Pinot Noir is known as the heartbreak grape. A thin-skinned variety that easily succumbs to disease, it requires just the right climatic conditions to thrive: a cool climate with plenty of fruit-ripening sunshine. In places like California, where the weather can get extremely hot, the grape does well in cooler areas close to the Pacific Ocean. One place the grape has been able to shine is Sonoma County, a vast area whose topography includes more than 55 miles of breathtaking Pacific coastline.
Cooper Mountain Vineyards is a winery ahead of the curve in the Willamette Valley, being certified organic since the early '90s. Barbara Gross, co-owner and operator, sat down to speak with me about growing up on a Willamette vineyard, finding her place among the vines, and maintaining the spirit of the vineyard through the good times and the bad.
- Young but wise-beyond-her-years, Giulia Negri talks about finding her footing in Barolo.
- "We wanted to work with mountain fruit, we wanted to find undersung sites and really bring them to people; this was a desire to create wines that were beautiful, that presented the terroir and individuality of their sites." -Drew Huffine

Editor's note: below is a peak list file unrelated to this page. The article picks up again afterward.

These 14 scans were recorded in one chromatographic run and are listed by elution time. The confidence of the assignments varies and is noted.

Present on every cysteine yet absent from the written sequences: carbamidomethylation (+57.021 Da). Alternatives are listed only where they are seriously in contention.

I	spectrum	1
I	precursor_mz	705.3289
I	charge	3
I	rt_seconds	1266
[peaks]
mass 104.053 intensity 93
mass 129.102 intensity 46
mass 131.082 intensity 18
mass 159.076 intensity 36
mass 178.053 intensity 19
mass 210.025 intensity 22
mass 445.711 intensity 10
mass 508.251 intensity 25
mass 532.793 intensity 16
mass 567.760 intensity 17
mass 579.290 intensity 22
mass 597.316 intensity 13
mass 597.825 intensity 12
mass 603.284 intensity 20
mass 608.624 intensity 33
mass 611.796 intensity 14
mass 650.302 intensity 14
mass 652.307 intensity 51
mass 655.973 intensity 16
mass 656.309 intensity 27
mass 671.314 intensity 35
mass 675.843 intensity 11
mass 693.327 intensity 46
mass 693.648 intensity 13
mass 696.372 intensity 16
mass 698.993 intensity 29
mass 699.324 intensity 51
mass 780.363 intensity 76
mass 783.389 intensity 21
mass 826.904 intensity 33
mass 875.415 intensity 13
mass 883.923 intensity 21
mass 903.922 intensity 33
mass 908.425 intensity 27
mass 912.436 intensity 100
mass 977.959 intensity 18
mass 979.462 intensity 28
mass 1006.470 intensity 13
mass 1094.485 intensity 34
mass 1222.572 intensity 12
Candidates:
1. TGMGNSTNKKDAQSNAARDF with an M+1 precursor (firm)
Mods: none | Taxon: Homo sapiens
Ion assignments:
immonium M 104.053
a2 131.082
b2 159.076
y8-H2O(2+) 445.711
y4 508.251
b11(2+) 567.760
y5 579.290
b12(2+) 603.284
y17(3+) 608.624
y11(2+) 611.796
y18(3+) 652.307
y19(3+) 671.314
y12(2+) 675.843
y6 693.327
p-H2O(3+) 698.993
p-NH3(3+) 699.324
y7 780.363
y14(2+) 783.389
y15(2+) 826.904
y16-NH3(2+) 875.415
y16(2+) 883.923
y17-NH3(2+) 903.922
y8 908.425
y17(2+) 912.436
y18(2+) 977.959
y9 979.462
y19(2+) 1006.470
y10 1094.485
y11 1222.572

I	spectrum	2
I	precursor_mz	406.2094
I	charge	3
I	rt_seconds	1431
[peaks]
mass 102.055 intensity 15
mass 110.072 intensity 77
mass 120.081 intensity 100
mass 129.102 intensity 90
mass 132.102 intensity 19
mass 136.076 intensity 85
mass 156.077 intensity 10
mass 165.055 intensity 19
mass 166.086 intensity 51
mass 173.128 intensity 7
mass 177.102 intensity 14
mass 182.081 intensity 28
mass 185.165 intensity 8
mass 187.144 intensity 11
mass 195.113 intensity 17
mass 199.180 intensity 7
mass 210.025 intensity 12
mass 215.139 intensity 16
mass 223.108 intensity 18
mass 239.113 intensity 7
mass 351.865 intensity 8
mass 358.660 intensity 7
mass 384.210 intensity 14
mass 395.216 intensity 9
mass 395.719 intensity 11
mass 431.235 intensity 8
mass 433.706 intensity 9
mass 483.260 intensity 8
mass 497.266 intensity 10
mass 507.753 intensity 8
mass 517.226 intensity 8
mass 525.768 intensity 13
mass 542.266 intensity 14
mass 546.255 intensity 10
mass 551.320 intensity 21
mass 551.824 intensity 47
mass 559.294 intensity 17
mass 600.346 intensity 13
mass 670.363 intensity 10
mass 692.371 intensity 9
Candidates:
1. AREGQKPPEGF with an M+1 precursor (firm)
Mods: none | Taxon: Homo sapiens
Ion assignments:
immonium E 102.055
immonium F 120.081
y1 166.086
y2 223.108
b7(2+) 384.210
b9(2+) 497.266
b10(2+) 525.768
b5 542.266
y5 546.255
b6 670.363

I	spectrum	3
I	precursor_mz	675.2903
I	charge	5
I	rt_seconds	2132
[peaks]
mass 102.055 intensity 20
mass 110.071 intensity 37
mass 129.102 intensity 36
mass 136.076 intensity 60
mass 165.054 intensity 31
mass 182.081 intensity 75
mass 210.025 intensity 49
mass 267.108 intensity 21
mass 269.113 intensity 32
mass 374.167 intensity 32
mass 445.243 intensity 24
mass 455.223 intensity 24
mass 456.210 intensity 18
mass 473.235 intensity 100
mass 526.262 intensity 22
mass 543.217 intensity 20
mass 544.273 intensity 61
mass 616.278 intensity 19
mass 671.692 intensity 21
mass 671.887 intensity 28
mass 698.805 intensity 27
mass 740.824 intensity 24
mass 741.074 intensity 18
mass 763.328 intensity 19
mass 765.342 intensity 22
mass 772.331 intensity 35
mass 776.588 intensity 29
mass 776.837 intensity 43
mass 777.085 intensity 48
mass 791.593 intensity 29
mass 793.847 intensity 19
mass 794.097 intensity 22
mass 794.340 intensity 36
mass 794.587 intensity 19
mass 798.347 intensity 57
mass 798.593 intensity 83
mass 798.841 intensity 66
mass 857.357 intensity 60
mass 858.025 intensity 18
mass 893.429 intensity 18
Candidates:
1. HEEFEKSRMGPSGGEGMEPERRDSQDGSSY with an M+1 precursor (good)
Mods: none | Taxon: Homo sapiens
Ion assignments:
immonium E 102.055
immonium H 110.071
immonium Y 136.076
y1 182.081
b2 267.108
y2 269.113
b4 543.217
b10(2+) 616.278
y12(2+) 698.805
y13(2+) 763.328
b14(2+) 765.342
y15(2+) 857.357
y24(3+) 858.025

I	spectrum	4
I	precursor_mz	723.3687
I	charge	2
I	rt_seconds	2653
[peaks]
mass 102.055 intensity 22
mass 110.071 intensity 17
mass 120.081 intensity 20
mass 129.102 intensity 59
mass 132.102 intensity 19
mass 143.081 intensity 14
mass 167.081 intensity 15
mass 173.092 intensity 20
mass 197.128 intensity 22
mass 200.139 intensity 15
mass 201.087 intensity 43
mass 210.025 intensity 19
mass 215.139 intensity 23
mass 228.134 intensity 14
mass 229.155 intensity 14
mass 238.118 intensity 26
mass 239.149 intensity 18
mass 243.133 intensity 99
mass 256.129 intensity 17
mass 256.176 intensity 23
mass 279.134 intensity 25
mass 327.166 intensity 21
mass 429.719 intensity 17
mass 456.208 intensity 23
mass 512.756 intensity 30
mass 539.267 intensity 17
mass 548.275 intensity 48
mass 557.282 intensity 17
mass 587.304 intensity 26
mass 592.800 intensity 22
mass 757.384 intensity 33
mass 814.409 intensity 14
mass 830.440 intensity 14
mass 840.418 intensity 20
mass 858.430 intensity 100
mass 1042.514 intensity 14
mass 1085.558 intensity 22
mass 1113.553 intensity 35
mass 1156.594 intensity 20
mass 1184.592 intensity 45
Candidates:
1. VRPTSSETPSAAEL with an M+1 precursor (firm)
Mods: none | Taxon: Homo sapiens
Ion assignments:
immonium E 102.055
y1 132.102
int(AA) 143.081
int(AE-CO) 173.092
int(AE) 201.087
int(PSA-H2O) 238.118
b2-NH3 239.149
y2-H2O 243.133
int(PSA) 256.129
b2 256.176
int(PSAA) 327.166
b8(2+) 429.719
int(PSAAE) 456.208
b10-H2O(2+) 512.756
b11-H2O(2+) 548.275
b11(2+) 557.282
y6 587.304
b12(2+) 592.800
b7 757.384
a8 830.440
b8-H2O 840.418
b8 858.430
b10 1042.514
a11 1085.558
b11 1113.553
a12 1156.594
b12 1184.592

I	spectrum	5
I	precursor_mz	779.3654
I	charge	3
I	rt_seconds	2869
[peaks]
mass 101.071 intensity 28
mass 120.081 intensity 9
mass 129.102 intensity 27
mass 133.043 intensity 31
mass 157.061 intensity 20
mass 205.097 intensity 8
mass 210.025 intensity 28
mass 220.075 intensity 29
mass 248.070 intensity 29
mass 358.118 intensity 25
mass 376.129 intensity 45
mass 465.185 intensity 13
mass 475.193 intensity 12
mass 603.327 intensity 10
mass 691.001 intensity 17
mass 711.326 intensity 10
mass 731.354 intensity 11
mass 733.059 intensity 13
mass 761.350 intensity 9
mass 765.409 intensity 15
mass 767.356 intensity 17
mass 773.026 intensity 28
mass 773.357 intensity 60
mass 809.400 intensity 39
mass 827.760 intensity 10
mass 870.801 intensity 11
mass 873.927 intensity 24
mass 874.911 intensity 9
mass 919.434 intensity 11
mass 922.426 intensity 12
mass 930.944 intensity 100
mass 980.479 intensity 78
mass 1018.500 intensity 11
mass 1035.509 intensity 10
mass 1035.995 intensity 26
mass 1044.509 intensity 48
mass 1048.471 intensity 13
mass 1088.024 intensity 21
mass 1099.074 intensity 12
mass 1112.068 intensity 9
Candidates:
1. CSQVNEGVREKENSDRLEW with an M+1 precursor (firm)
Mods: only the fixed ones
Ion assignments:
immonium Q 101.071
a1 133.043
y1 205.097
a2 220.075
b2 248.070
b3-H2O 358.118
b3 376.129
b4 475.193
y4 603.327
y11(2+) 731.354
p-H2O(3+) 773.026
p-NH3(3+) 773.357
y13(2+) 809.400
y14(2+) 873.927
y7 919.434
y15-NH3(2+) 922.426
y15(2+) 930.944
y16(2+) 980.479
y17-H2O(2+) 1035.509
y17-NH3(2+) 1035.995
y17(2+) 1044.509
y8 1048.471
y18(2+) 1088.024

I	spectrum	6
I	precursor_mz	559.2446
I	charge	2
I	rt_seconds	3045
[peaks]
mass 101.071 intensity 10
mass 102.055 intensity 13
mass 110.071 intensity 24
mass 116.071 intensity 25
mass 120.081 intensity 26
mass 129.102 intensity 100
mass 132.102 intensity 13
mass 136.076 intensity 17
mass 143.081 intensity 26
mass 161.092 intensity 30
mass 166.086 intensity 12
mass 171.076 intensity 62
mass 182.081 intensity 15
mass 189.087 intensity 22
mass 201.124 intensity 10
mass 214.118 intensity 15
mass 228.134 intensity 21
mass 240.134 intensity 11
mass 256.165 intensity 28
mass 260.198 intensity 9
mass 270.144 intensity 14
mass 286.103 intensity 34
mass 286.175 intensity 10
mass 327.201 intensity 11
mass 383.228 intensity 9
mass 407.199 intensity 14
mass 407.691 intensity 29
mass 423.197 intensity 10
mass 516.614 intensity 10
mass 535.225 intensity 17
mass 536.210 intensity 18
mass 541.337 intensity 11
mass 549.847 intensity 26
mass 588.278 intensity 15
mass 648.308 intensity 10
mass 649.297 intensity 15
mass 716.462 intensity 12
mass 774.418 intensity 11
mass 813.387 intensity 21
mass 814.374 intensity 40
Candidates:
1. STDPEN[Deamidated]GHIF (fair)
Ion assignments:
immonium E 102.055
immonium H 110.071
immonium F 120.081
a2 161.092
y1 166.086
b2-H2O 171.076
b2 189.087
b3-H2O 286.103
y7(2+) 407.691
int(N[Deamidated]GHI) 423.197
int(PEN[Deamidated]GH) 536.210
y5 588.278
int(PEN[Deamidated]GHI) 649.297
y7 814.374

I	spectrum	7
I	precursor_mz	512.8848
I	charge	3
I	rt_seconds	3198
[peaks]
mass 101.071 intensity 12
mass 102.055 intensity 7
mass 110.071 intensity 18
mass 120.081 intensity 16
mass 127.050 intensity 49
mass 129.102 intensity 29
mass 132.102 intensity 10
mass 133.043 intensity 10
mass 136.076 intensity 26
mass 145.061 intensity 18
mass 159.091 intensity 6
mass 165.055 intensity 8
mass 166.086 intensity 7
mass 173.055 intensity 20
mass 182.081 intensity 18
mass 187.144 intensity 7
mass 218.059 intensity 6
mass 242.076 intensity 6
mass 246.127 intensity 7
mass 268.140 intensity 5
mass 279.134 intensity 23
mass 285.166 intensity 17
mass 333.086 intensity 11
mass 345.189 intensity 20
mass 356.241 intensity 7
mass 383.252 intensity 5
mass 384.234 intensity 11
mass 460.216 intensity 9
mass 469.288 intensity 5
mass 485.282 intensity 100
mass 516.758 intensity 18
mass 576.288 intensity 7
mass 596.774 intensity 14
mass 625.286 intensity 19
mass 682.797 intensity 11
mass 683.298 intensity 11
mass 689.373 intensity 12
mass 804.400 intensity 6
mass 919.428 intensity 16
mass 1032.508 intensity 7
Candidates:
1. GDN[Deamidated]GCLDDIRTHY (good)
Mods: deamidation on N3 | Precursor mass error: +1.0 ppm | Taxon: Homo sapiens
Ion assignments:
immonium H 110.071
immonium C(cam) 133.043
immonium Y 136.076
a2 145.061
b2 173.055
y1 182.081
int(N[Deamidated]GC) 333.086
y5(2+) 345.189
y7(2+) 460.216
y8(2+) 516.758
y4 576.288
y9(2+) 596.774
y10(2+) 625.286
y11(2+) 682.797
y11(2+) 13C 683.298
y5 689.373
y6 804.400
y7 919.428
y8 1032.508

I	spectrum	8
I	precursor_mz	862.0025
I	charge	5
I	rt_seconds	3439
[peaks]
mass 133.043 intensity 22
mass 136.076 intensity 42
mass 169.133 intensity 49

- Kicked out from his arts degree program, Tim Shand found inspiration in the glass and pivoted to heralding winemaking duties at Punt Road in historic Yarra Valley, Victoria.
- "The New York Times a couple years back asked with climate change taking place, where would you buy your Burgundies, your Chardonnay Burgundies, if you weren’t able to buy them from Burgundy anymore. And they actually identified Elgin as a potential growing area for that."
- "We spoke to Chad before George Floyd was killed and the resulting protests, which were generally peaceful but also sometimes descended into violence against demonstrators, journalists, police and property, including the looting of a few wine stores around the country. "
- "Elgin (Chardonnay) tends to have a little bit more flesh on the bones, a little bit more plumpness that kind of gives you that impression that you see really in Burgundy." Richard Kershaw